Your home is a valuable asset. You can tell people know this home equity with a variety of advertising aggressively promoting home equity loans and home equity lines of credit. They recommend that you place the asset home to the office. But is it a good idea for you? And, if so, which one should you choose?
A home equity loan is a lump sum advances in the form of a second mortgage on your home. You borrow a certain amount for a certain period of time and pay back the balance with interest installments. You can know about business lines of credit from various web sources.
A home equity line of credit, on the other hand, is a lot like having another credit card. The lender agrees to lend a certain amount of money over a period of time agreed upon and the borrower can draw against this line of credit whenever they want.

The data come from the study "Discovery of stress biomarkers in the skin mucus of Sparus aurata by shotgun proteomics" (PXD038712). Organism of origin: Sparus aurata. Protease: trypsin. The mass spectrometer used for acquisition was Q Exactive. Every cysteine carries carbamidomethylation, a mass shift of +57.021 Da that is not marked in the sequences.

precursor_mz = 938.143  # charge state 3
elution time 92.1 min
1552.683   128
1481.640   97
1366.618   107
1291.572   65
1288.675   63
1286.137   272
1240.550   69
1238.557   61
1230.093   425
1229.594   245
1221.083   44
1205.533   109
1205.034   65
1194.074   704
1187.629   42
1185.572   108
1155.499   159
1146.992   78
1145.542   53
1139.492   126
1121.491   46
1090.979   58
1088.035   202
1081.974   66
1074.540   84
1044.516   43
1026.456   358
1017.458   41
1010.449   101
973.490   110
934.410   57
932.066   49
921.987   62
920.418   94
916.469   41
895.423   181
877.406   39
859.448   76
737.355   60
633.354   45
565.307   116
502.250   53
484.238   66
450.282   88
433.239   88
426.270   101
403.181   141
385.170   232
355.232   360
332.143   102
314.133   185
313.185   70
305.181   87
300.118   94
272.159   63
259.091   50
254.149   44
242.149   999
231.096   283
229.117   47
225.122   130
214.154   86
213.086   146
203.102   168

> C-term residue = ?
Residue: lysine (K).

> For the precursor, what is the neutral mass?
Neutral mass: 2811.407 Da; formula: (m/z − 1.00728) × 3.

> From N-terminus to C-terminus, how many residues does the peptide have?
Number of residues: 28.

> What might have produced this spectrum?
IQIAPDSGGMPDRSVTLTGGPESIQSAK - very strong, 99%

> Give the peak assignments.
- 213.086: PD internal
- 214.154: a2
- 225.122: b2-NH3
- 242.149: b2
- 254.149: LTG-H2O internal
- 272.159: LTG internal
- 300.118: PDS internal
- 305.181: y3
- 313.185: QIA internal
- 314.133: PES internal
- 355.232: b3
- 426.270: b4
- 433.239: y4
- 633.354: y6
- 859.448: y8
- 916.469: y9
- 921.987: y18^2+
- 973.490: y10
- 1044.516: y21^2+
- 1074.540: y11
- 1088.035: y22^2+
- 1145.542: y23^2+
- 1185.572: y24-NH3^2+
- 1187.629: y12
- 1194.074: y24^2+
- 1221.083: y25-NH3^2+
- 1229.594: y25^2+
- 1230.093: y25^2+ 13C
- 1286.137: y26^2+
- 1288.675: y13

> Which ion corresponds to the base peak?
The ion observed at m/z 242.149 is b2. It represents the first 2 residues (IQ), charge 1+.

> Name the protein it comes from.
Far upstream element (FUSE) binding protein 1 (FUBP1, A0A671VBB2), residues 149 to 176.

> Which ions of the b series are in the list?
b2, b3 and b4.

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Both programs use the equity in your home as collateral. Therefore, since the loan is secured, you usually get a lower interest rate than credit cards. This is the main reason home equity loan is being touted as a great way to consolidate debt. Another benefit is that the interest paid on these loans can be deducted from federal and state taxes.
Sounds good, does not it? But, in many cases, losses could outweigh the advantages.
To begin with, take a chance on losing your home and use them as collateral, is a risky business. "Borrowers beware," said Federal Trade Commission. And they are certainly not for anyone who may have to move and sell their homes before the second mortgage is due.
But that's not how they're being advertised, especially on the internet. Unscrupulous lenders promote this package for fixed income elderly and for people with low income and poor credit ratings.